Adoptive medicine as a calling, and a journey
Infertility compelled Julie Bledsoe and her husband, Brian Johnston, to pursue adoption. In 1995, the couple, both UW Medicine pediatricians, sought a special-needs child from South Korea. They came home with a 2-month-old boy, Sean, who had a cleft lip and palate.
The unique medical challenges that accompanied Sean's adoption inspired Bledsoe to explore those circumstances in more depth. Today she directs UW's Center for Adoption Medicine.
For adoptive children, medical history can be a mystery. Bledsoe walks hopeful couples through the process of adopting children locally and globally. She offers expertise about international health issues as well as special-needs children. When the child arrives, Bledsoe takes over pediatric duties as the first point of medical contact in the United States.
After more than a decade of working in adoption medicine, Bledsoe had seen a gamut of human experiences. Her and Johnston's journey, too, took an unexpected turn.
As it happened, Sean’s cleft palate was not his greatest struggle. At 5 years old, he was diagnosed with Tourette’s syndrome, which causes uncontrollable physical tics and twitches. Socializing was difficult for him. His discomfort peaked, as with so many kids, around middle school. Seeing his pain firsthand, his parents joined a program called Adoption Ties, which connects Korean adoptees in the United States and arranges group trips to their homeland.
In advance of the trip, the agency asked Sean to write a letter about himself as a self-discovery exercise. He wondered in the letter if anyone in his birth family had Tourette’s. Unknown to Sean and his parents, the adoption agency, having read his letter, contacted Sean’s birth mother, Seong Yun-moon. She hardly expected this call; she thought her son had died.
Seong had given birth young and unmarried. Sean’s birth father, Jeom Seok-kang, already had a teenage son. When Sean was born, a hospital worker said his heart was very weak and required care in Seoul. Fearing for their newborn’s life, Jeom signed papers that sent Sean to the capital and, to avoid the stigma of having a child out of wedlock, put the child up for adoption. Seong and Jeom eventually married, thinking their first baby had passed away.
When Seong learned that Sean and his American adoptive family would visit South Korea, she was elated. The families made plans to meet.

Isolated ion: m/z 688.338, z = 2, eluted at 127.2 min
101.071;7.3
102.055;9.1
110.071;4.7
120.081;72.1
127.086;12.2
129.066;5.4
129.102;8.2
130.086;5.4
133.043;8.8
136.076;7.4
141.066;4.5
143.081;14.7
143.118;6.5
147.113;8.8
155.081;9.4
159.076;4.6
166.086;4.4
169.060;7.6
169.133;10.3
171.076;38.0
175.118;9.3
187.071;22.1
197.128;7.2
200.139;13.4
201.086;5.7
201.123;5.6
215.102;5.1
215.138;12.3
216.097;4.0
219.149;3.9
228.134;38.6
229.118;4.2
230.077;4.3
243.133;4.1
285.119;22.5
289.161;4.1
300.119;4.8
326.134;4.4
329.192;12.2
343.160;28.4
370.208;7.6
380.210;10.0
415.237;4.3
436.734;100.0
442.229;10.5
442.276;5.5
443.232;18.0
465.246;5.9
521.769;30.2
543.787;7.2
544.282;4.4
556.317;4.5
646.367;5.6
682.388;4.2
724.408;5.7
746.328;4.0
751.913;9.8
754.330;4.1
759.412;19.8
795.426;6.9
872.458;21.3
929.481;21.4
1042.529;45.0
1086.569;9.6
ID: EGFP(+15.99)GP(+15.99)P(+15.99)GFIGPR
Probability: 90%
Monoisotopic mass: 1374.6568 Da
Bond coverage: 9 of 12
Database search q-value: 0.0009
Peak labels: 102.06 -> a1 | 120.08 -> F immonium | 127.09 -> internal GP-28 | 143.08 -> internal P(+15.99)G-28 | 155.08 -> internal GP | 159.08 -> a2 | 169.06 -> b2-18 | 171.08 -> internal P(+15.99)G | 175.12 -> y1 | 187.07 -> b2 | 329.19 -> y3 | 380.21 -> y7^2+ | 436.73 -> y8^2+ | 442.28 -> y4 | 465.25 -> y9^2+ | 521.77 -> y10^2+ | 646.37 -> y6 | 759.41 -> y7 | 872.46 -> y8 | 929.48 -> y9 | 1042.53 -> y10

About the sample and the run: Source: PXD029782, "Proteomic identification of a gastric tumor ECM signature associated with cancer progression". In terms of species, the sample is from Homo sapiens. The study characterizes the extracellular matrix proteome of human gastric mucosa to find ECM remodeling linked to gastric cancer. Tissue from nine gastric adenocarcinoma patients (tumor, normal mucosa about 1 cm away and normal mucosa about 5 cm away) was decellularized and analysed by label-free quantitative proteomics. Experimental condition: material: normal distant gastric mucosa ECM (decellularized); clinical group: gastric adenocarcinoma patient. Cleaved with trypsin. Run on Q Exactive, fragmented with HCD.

Sean’s birth parents had had two more sons, Dong-ju and Seung-ju, but ultimately divorced. Seong contacted her ex-husband and explained the impending visit, and Jeom agreed to meet Sean and his family at a hotel. He approached Bledsoe, Sean, and the family heartbroken and terrified, and, according to Bledsoe, when he saw Sean, he “dissolved into tears.” He feared Sean would be angry with him, but Sean assured him he was not. Later that week, Sean met his maternal grandparents and his half-brother. In the space of a week, Sean had united with his whole birth family.
The joyous trip was the first of many for Bledsoe and her family.
Not long afterward, Sean’s younger brother Seung-ju came to stay with them in Seattle. The group piled into the car for a trip to the Olympic Peninsula. During the drive, Johnston thought he heard his son’s familiar Tourette’s tic. When he leaned around to speak, he saw that it was not Sean, but his brother.
Sean knew that Tourette’s was hereditary, but had harbored feelings that the disease was somehow his fault. By reuniting with his birth family, Sean saw that he and his brother shared a disability. Instead of it feeling like a punishment, it felt like a bond.
Bledsoe said her family's experience changed the advice she gives adoptive parents. When asked whether or not adoptive families should seek out birth parents, her answer is now more often “yes.” The possibility for reconnection and, in special cases, redemption, is too powerful to ignore.
Beldsoe is also a featured contributor to this month’s UW Medicine Pulse podcast.